Table 4: Analysis of revised reports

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Based on the route cause analysis, some of the remedial actions were taken, which include, (a) Malignant cases are reported by a cytopathologist, (b) clinical correlation is always encouraged before attaining a conclusive opinion, (c) weekly clinicopathology meetings are organised to appreciate clinic-pathological views and (d) relevant radiological biochemical and serological investigations are advised and subsequently reviewed before a final opinion is reached.

In the present study, 2.08% (146/7000) cases were reported outside TAT. The causes were procedural delays regarding registration and bill payment (n = 50, 34.2%), transcription of errors (n = 40, 27.3%), lack of adequate staff at report dispatch counter and limited availability of printers (n = 36, 24.6%) and requirement of additional clinical information (n = 20, 13.6%) [Table 5].
Table 5: Analysis of turn around time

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Based on the route cause analysis, some of the remedial actions were taken, which include (a) installation of laboratory information system software, (b) Barcoding of samples specimens (c) steps to prevent erroneous data entry and transcription errors initiated with proper training of the support staff involving with the typing and dispatch of reports.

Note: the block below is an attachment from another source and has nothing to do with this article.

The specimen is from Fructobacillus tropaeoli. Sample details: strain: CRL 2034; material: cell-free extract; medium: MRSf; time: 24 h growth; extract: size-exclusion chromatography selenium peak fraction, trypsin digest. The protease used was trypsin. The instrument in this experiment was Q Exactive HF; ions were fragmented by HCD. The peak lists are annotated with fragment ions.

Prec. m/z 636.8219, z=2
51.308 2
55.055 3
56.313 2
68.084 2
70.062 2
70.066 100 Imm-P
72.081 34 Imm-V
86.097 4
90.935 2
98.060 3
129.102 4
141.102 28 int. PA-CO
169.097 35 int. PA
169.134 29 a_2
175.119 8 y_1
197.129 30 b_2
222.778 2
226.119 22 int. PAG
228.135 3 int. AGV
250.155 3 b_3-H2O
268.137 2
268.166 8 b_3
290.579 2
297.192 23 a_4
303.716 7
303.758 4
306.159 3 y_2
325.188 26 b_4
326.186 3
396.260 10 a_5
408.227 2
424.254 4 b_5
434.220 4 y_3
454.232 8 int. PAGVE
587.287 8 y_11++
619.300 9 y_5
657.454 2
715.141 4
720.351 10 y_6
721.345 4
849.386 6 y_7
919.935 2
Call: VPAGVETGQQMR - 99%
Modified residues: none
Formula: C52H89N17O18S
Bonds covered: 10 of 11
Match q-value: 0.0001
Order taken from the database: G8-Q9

In the present study, a total of 2.87% (147/5110) FNACs underwent the RE-DO procedure. The causes were erroneous data and transcription error (n = 50, 34%), improper guided procedure (n = 40, 27.2%), using trainee technology students (n = 25, 17%) and broken slides/drying artefacts (n = 32, 21.7%) [Table 6].
Table 6: Analysis of redo's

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Based on the route cause analysis, some of the remedial actions were taken, which include (a) steps to prevent erroneous data entry and transcription errors initiated with proper training of the support staff involved in the typing and dispatch of reports. (b) Efforts have been made to improve guided procedures with judicious and appropriate use of high and radiological interventions such as magnetic resonance imaging and computed tomography scans. (c) Efforts have been made to improve the training of the students with proper 'hands-on demonstration'. (d) Safety measures have been initiated to prevent the breakage of slides and the occurrence of drying artefacts with adequate fixation and proper staining.

In the present study, 3.01% (154/5110) FNACs underwent repetition. The causes were inadequate material (n = 74, 48%), inconsistent cyto-clinical correlation (n = 35, 22.7%), additional material for ancillary studies (n = 17, 11%), using trainee technology students (n = 15, 9.7%) and uncooperative patients (n = 13, 8.4%) [Table 7].
Table 7: Analysis of repeats